Transitions

From slavery allegations in Brazil to an attempted assassination in Georgia

Tensions soared in Senegal ahead of the Feb. 26 elections as security forces clashed with protestors. Opposition leader Youssou N'Dour, the singer, was injured during a political rally. At least six protestors have reportedly died over the past month. Nigerian ex-president Olusegun Obasanjo met with the government and opposition leaders in an effort to mediate the political standoff.

President Amadou Toumani Toure of Mali said that presidential elections will be held on time in April despite a heavily-armed Tuareg uprising taking place in the north of the country.

The International Criminal Court announced it will investigate possible war crimes committed in Cote d'Ivoire as far back as 2002, after Laurent Gbagbo became president. The court was previously only looking at crimes committed in the violence that followed the 2010 election when Gbagbo, currently in jail in The Hague, refused to step down.

Asia

In Burma, the largest strike since 1938 is testing the limits of the new law allowing labor unions. China's leaders urged the Burmese government to reinforce its control over the two countries' turbulent border.

Experts warned of potential security risks in the lead-up to Timor-Leste's general elections in March.

The UN Human Rights Council in Geneva is expected to call on the Sri Lankan government next week to report its progress on investigating possible war crimes committed at the end of the civil war in 2009. The UN also wants to see an accounting of reconciliation measures taken by the authorities.

Amid the continuing political crisis in the Maldives, the Commonwealth urged government and opposition to start an immediate dialogue leading toward early elections at the end of 2012.

Latin America

The Supreme Court in Brazil announced that it is bringing charges against Senator Joao Ribeiro, who is accused of holding 30 workers in conditions approaching slavery on his ranch in the Amazon jungle.

In Bolivia, members of disabled groups protesting cuts in state subsidies clashed with police.

A Colombian journalist was forced to leave the country after receiving death threats. And a judge in Ecuador fled her homeland amid the continuing controversy surrounding a libel suit against a leading newspaper critical of President Rafael Correa. (The photo above shows employees of the El Universo paper demonstrating against the government.)

Europe

The president of the breakaway Georgian enclave of Abkhazia survived an assassination attempt as Russia was seen as struggling to maintain stability there and in South Ossetia. Meanwhile, Georgia has started a campaign to lure in South African farmers who feel threatened in their country in an effort to revive Georgia's agriculture.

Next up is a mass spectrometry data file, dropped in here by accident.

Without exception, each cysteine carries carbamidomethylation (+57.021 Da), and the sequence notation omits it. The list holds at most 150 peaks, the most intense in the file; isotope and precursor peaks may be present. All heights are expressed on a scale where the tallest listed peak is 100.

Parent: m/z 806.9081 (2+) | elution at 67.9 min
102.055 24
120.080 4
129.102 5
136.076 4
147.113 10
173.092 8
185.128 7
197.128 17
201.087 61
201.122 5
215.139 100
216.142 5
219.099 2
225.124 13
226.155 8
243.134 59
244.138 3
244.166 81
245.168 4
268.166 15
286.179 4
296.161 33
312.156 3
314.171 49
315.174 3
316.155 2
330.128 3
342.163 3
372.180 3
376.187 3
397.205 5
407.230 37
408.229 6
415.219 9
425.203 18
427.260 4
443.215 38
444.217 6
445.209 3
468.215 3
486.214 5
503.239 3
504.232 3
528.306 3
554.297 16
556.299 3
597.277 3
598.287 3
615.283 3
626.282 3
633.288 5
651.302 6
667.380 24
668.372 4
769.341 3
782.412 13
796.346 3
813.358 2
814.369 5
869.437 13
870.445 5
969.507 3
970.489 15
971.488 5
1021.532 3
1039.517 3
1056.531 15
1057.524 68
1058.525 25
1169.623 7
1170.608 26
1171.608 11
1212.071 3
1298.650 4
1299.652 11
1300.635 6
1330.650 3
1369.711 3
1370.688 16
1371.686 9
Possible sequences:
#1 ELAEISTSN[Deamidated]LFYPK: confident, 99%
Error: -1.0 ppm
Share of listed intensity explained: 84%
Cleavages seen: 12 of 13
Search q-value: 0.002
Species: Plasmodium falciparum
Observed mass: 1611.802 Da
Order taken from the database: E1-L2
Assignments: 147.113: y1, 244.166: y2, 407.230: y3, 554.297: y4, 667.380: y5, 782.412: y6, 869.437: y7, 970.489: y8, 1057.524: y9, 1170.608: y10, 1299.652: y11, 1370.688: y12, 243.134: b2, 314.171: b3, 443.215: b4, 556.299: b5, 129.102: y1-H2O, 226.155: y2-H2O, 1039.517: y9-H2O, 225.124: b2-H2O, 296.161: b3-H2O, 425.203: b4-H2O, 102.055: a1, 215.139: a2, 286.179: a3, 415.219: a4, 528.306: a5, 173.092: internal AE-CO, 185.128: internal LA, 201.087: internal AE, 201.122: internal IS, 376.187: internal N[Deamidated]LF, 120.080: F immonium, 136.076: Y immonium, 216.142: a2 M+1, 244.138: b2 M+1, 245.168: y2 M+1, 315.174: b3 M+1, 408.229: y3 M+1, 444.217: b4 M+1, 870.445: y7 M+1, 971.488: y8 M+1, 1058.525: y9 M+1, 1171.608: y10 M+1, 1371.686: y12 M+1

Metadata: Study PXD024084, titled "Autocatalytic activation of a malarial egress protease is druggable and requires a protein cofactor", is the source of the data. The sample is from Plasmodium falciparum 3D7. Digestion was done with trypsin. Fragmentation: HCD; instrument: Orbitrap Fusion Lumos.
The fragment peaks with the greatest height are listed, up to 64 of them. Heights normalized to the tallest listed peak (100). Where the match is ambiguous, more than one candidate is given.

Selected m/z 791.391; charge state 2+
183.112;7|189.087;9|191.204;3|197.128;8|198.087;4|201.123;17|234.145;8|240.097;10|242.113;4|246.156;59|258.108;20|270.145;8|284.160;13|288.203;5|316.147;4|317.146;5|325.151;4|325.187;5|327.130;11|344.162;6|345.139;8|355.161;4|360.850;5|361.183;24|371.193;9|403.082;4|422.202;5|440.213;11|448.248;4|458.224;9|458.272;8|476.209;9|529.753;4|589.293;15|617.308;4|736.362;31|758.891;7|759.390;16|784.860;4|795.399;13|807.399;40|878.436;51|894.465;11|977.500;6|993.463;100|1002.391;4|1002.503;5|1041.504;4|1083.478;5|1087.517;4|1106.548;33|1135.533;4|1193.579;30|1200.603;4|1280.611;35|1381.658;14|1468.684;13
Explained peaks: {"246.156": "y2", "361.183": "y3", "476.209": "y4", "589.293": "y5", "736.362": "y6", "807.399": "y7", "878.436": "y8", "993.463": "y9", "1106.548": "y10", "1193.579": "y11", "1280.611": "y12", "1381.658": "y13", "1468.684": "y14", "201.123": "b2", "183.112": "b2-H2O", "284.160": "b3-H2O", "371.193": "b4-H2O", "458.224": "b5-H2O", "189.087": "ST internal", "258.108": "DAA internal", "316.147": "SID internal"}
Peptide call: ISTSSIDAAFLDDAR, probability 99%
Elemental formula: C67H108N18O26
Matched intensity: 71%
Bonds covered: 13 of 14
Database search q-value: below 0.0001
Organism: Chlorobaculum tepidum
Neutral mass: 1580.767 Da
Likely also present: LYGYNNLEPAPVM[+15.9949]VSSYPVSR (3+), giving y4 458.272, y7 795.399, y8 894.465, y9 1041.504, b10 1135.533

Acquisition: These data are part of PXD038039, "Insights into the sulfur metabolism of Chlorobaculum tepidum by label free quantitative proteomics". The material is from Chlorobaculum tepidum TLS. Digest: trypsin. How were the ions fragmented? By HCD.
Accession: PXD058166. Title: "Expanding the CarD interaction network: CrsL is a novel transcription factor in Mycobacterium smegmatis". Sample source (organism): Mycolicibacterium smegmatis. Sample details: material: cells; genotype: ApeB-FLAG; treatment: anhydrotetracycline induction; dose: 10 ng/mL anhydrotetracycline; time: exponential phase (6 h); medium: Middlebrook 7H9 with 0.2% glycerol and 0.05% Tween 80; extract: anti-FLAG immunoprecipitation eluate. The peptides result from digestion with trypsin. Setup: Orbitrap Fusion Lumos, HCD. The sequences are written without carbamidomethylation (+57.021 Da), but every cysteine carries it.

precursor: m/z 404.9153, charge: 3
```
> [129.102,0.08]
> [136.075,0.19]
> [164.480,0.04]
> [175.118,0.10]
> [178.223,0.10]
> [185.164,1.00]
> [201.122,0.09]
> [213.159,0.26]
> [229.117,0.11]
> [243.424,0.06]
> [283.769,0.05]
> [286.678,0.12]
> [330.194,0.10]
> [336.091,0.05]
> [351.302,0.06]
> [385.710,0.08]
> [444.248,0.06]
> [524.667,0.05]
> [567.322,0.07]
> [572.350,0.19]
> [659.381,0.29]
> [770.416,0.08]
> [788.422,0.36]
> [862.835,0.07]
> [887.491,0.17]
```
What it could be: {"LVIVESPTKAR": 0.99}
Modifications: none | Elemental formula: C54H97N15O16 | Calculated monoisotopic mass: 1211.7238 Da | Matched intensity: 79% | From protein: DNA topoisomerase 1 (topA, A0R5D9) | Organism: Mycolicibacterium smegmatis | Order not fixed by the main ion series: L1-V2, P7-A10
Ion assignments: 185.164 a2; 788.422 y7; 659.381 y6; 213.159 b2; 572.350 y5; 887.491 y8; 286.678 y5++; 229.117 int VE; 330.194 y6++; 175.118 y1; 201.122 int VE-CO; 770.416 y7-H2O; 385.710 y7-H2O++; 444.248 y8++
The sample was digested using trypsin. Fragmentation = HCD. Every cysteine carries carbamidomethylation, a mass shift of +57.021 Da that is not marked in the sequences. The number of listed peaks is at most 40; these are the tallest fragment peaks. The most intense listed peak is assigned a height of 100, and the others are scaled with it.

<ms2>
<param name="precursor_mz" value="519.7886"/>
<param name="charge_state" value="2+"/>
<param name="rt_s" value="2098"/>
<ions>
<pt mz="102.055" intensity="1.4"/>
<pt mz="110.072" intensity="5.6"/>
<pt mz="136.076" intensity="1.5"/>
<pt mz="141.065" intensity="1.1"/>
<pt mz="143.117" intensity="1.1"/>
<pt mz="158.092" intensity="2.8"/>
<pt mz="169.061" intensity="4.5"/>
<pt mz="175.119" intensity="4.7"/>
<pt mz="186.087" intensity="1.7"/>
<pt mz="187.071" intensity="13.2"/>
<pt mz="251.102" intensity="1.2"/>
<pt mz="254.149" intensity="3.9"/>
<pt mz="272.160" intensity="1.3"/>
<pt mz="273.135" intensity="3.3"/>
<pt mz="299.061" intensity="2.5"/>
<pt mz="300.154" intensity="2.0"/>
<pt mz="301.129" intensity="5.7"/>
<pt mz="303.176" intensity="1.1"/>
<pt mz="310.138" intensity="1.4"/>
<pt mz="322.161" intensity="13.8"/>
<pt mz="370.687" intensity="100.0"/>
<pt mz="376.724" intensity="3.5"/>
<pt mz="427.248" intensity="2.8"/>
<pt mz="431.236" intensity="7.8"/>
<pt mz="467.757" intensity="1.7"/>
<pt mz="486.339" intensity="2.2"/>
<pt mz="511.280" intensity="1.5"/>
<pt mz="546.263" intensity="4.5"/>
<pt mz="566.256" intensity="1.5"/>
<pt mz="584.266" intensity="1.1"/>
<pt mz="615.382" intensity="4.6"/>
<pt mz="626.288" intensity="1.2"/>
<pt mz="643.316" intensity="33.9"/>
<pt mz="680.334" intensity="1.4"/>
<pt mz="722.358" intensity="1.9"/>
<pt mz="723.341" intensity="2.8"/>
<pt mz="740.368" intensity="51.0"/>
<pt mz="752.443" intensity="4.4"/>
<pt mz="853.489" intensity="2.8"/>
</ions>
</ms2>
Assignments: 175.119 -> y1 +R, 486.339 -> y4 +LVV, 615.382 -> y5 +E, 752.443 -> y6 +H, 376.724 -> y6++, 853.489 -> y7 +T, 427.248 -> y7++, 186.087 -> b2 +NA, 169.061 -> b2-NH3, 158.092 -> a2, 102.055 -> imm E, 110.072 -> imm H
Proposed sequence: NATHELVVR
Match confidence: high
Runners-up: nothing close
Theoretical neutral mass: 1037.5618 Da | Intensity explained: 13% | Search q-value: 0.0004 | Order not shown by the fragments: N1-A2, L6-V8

In Moscow, Prime Minister Vladimir Putin exuded patriotism and nationalism at a well-organized electoral rally that tens of thousands of people in advance of the March 4 presidential election.

Middle East and North Africa

Hearings in the trial of Egypt's former president Hosni Mubarak and his interior minister ended Wednesday. The final verdict is to be presented on television on June 2. While the date of the presidential election date has yet to be set, the supreme court committee overseeing the vote announced that it will open the nomination process for candidates on March 10. Meanwhile, Egypt's finance minister said that the government has finally accepted a $3.2 billion loan form the IMF - a move criticized by the Muslim Brotherhood's Freedom and Justice Party. One commentator argued Egypt should look to Ukraine's institutional reform. Also, read here for insight into Egypt's judiciary.

The people of Misrata, Libya's third-largest city, voted to elect their city council in what was the first large-scale election to be held in Libya. Meanwhile, there were reports of more than 100 killed in tribal violence in Libya's southern town of Kufra, bordering Chad and Sudan.

Despite violence and scattered calls for a boycott, Yemenis appear to have ended Ali Abdullah Saleh's 33 years of rule by participating in a referendum meant to transfer power to Vice President Abed Rabu Mansour Hadi. Hadi now faces the difficult job of leading his country's transition over the next two years through to parliamentary and presidential elections.

The Syrian regime continued its bloody crackdown, including the killing and injuring of Syrian and foreign journalists. A UN report accused Syrian security forces of gross and systematic human rights violations. The International Committee of the Red Cross tried to negotiate a two-hour ceasefire to bring urgent humanitarian aid to civilians. Representatives from some 70 nations attended the "Friends of Syria" conference in Tunis to discuss action against the Damascus government and possible assistance to the country's embattled population. Russia declined the invitation.

This week's recommended reads: